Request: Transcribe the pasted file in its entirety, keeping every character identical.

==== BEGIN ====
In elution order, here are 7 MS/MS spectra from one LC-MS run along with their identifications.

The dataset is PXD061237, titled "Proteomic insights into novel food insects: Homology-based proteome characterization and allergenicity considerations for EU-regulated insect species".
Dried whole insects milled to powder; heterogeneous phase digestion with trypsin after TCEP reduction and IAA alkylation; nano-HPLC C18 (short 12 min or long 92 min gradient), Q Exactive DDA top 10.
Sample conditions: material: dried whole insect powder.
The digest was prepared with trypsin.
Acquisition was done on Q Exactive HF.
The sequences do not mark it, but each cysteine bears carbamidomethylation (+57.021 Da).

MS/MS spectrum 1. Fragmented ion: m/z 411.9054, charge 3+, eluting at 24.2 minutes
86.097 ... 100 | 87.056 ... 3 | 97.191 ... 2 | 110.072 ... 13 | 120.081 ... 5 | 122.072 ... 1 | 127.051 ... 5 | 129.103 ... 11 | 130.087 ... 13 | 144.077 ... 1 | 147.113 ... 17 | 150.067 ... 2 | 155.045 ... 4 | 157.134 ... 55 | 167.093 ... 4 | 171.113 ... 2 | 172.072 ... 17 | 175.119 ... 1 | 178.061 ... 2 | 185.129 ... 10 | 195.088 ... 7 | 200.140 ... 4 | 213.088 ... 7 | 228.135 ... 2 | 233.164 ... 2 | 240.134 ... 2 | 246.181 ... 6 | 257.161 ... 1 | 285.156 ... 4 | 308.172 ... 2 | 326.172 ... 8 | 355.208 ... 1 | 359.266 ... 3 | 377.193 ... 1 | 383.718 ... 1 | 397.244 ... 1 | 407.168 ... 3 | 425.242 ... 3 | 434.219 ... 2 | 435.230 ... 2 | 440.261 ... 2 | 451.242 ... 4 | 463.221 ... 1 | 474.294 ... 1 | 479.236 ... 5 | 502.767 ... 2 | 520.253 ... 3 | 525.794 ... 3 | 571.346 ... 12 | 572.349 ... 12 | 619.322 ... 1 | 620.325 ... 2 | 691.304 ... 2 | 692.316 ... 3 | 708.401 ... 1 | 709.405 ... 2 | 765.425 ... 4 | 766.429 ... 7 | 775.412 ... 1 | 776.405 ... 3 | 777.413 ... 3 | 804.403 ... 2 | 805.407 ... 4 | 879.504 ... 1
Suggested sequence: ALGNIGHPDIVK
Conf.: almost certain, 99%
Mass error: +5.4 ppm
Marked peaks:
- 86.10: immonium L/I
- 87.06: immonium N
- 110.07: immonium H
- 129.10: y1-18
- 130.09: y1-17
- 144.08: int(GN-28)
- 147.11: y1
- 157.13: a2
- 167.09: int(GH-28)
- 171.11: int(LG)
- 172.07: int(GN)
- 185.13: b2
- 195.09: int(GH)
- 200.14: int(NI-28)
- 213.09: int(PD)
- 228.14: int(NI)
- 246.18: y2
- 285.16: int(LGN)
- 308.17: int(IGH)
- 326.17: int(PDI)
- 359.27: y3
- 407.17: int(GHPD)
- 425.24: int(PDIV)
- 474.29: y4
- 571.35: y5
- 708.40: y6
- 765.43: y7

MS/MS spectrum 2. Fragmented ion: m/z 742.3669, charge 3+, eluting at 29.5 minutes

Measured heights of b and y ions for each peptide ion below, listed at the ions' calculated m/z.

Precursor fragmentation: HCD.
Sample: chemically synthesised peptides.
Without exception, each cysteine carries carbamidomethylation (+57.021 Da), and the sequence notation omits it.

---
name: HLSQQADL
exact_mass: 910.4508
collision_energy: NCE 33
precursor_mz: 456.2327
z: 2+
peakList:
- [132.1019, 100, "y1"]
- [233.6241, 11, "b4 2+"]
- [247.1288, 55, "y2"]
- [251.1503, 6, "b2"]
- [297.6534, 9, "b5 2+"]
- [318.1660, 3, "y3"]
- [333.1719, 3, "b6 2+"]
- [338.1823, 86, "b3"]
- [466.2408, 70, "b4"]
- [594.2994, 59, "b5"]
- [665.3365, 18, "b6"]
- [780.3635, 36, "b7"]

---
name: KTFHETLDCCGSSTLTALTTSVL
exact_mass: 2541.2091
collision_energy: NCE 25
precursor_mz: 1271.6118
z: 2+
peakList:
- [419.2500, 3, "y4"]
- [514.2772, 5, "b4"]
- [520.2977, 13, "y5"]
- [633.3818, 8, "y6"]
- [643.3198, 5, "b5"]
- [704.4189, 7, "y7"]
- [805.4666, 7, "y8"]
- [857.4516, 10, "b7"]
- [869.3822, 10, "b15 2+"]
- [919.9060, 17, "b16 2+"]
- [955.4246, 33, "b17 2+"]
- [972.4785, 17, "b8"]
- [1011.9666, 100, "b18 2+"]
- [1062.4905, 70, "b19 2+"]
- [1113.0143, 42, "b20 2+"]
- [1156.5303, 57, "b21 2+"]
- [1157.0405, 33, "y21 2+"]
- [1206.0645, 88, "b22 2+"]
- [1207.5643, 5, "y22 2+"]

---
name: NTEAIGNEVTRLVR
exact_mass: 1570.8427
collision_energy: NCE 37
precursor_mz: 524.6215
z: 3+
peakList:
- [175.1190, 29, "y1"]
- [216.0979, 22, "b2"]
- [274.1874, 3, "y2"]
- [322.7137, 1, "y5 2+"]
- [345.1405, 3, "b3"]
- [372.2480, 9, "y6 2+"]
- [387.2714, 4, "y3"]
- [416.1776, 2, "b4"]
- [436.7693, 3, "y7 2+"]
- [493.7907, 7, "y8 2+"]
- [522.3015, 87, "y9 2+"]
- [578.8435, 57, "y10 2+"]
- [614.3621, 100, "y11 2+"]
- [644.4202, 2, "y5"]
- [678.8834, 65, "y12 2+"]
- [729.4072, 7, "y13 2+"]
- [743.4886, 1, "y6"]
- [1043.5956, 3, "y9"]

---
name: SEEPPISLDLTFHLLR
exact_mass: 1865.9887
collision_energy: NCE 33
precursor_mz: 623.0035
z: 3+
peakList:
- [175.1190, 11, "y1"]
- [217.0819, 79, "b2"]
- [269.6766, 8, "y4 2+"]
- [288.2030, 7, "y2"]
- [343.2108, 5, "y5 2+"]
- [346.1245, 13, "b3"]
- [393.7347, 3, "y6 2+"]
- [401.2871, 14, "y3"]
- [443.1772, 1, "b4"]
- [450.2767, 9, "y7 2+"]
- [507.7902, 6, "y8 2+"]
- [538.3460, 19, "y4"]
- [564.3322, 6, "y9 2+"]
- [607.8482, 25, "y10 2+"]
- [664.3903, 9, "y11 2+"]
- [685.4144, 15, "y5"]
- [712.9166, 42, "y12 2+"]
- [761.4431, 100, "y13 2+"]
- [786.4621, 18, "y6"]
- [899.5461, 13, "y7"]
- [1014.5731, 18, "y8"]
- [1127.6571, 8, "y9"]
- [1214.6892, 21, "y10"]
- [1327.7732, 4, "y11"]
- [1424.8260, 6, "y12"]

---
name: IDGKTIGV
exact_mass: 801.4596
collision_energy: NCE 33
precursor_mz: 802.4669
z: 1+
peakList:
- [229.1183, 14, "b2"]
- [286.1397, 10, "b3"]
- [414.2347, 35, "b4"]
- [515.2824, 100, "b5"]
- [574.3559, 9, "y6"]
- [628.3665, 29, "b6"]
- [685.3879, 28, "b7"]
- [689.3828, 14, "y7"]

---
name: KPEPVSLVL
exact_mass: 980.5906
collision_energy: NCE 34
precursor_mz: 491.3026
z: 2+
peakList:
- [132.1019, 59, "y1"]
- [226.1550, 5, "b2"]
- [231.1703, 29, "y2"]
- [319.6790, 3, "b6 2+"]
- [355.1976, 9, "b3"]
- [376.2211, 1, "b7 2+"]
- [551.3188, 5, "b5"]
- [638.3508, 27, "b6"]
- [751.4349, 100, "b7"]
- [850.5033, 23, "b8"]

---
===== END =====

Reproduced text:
In elution order, here are 7 MS/MS spectra from one LC-MS run along with their identifications.

The dataset is PXD061237, titled "Proteomic insights into novel food insects: Homology-based proteome characterization and allergenicity considerations for EU-regulated insect species".
Dried whole insects milled to powder; heterogeneous phase digestion with trypsin after TCEP reduction and IAA alkylation; nano-HPLC C18 (short 12 min or long 92 min gradient), Q Exactive DDA top 10.
Sample conditions: material: dried whole insect powder.
The digest was prepared with trypsin.
Acquisition was done on Q Exactive HF.
The sequences do not mark it, but each cysteine bears carbamidomethylation (+57.021 Da).

MS/MS spectrum 1. Fragmented ion: m/z 411.9054, charge 3+, eluting at 24.2 minutes
86.097 ... 100 | 87.056 ... 3 | 97.191 ... 2 | 110.072 ... 13 | 120.081 ... 5 | 122.072 ... 1 | 127.051 ... 5 | 129.103 ... 11 | 130.087 ... 13 | 144.077 ... 1 | 147.113 ... 17 | 150.067 ... 2 | 155.045 ... 4 | 157.134 ... 55 | 167.093 ... 4 | 171.113 ... 2 | 172.072 ... 17 | 175.119 ... 1 | 178.061 ... 2 | 185.129 ... 10 | 195.088 ... 7 | 200.140 ... 4 | 213.088 ... 7 | 228.135 ... 2 | 233.164 ... 2 | 240.134 ... 2 | 246.181 ... 6 | 257.161 ... 1 | 285.156 ... 4 | 308.172 ... 2 | 326.172 ... 8 | 355.208 ... 1 | 359.266 ... 3 | 377.193 ... 1 | 383.718 ... 1 | 397.244 ... 1 | 407.168 ... 3 | 425.242 ... 3 | 434.219 ... 2 | 435.230 ... 2 | 440.261 ... 2 | 451.242 ... 4 | 463.221 ... 1 | 474.294 ... 1 | 479.236 ... 5 | 502.767 ... 2 | 520.253 ... 3 | 525.794 ... 3 | 571.346 ... 12 | 572.349 ... 12 | 619.322 ... 1 | 620.325 ... 2 | 691.304 ... 2 | 692.316 ... 3 | 708.401 ... 1 | 709.405 ... 2 | 765.425 ... 4 | 766.429 ... 7 | 775.412 ... 1 | 776.405 ... 3 | 777.413 ... 3 | 804.403 ... 2 | 805.407 ... 4 | 879.504 ... 1
Suggested sequence: ALGNIGHPDIVK
Conf.: almost certain, 99%
Mass error: +5.4 ppm
Marked peaks:
- 86.10: immonium L/I
- 87.06: immonium N
- 110.07: immonium H
- 129.10: y1-18
- 130.09: y1-17
- 144.08: int(GN-28)
- 147.11: y1
- 157.13: a2
- 167.09: int(GH-28)
- 171.11: int(LG)
- 172.07: int(GN)
- 185.13: b2
- 195.09: int(GH)
- 200.14: int(NI-28)
- 213.09: int(PD)
- 228.14: int(NI)
- 246.18: y2
- 285.16: int(LGN)
- 308.17: int(IGH)
- 326.17: int(PDI)
- 359.27: y3
- 407.17: int(GHPD)
- 425.24: int(PDIV)
- 474.29: y4
- 571.35: y5
- 708.40: y6
- 765.43: y7

MS/MS spectrum 2. Fragmented ion: m/z 742.3669, charge 3+, eluting at 29.5 minutes

Measured heights of b and y ions for each peptide ion below, listed at the ions' calculated m/z.

Precursor fragmentation: HCD.
Sample: chemically synthesised peptides.
Without exception, each cysteine carries carbamidomethylation (+57.021 Da), and the sequence notation omits it.

---
name: HLSQQADL
exact_mass: 910.4508
collision_energy: NCE 33
precursor_mz: 456.2327
z: 2+
peakList:
- [132.1019, 100, "y1"]
- [233.6241, 11, "b4 2+"]
- [247.1288, 55, "y2"]
- [251.1503, 6, "b2"]
- [297.6534, 9, "b5 2+"]
- [318.1660, 3, "y3"]
- [333.1719, 3, "b6 2+"]
- [338.1823, 86, "b3"]
- [466.2408, 70, "b4"]
- [594.2994, 59, "b5"]
- [665.3365, 18, "b6"]
- [780.3635, 36, "b7"]

---
name: KTFHETLDCCGSSTLTALTTSVL
exact_mass: 2541.2091
collision_energy: NCE 25
precursor_mz: 1271.6118
z: 2+
peakList:
- [419.2500, 3, "y4"]
- [514.2772, 5, "b4"]
- [520.2977, 13, "y5"]
- [633.3818, 8, "y6"]
- [643.3198, 5, "b5"]
- [704.4189, 7, "y7"]
- [805.4666, 7, "y8"]
- [857.4516, 10, "b7"]
- [869.3822, 10, "b15 2+"]
- [919.9060, 17, "b16 2+"]
- [955.4246, 33, "b17 2+"]
- [972.4785, 17, "b8"]
- [1011.9666, 100, "b18 2+"]
- [1062.4905, 70, "b19 2+"]
- [1113.0143, 42, "b20 2+"]
- [1156.5303, 57, "b21 2+"]
- [1157.0405, 33, "y21 2+"]
- [1206.0645, 88, "b22 2+"]
- [1207.5643, 5, "y22 2+"]

---
name: NTEAIGNEVTRLVR
exact_mass: 1570.8427
collision_energy: NCE 37
precursor_mz: 524.6215
z: 3+
peakList:
- [175.1190, 29, "y1"]
- [216.0979, 22, "b2"]
- [274.1874, 3, "y2"]
- [322.7137, 1, "y5 2+"]
- [345.1405, 3, "b3"]
- [372.2480, 9, "y6 2+"]
- [387.2714, 4, "y3"]
- [416.1776, 2, "b4"]
- [436.7693, 3, "y7 2+"]
- [493.7907, 7, "y8 2+"]
- [522.3015, 87, "y9 2+"]
- [578.8435, 57, "y10 2+"]
- [614.3621, 100, "y11 2+"]
- [644.4202, 2, "y5"]
- [678.8834, 65, "y12 2+"]
- [729.4072, 7, "y13 2+"]
- [743.4886, 1, "y6"]
- [1043.5956, 3, "y9"]

---
name: SEEPPISLDLTFHLLR
exact_mass: 1865.9887
collision_energy: NCE 33
precursor_mz: 623.0035
z: 3+
peakList:
- [175.1190, 11, "y1"]
- [217.0819, 79, "b2"]
- [269.6766, 8, "y4 2+"]
- [288.2030, 7, "y2"]
- [343.2108, 5, "y5 2+"]
- [346.1245, 13, "b3"]
- [393.7347, 3, "y6 2+"]
- [401.2871, 14, "y3"]
- [443.1772, 1, "b4"]
- [450.2767, 9, "y7 2+"]
- [507.7902, 6, "y8 2+"]
- [538.3460, 19, "y4"]
- [564.3322, 6, "y9 2+"]
- [607.8482, 25, "y10 2+"]
- [664.3903, 9, "y11 2+"]
- [685.4144, 15, "y5"]
- [712.9166, 42, "y12 2+"]
- [761.4431, 100, "y13 2+"]
- [786.4621, 18, "y6"]
- [899.5461, 13, "y7"]
- [1014.5731, 18, "y8"]
- [1127.6571, 8, "y9"]
- [1214.6892, 21, "y10"]
- [1327.7732, 4, "y11"]
- [1424.8260, 6, "y12"]

---
name: IDGKTIGV
exact_mass: 801.4596
collision_energy: NCE 33
precursor_mz: 802.4669
z: 1+
peakList:
- [229.1183, 14, "b2"]
- [286.1397, 10, "b3"]
- [414.2347, 35, "b4"]
- [515.2824, 100, "b5"]
- [574.3559, 9, "y6"]
- [628.3665, 29, "b6"]
- [685.3879, 28, "b7"]
- [689.3828, 14, "y7"]

---
name: KPEPVSLVL
exact_mass: 980.5906
collision_energy: NCE 34
precursor_mz: 491.3026
z: 2+
peakList:
- [132.1019, 59, "y1"]
- [226.1550, 5, "b2"]
- [231.1703, 29, "y2"]
- [319.6790, 3, "b6 2+"]
- [355.1976, 9, "b3"]
- [376.2211, 1, "b7 2+"]
- [551.3188, 5, "b5"]
- [638.3508, 27, "b6"]
- [751.4349, 100, "b7"]
- [850.5033, 23, "b8"]

---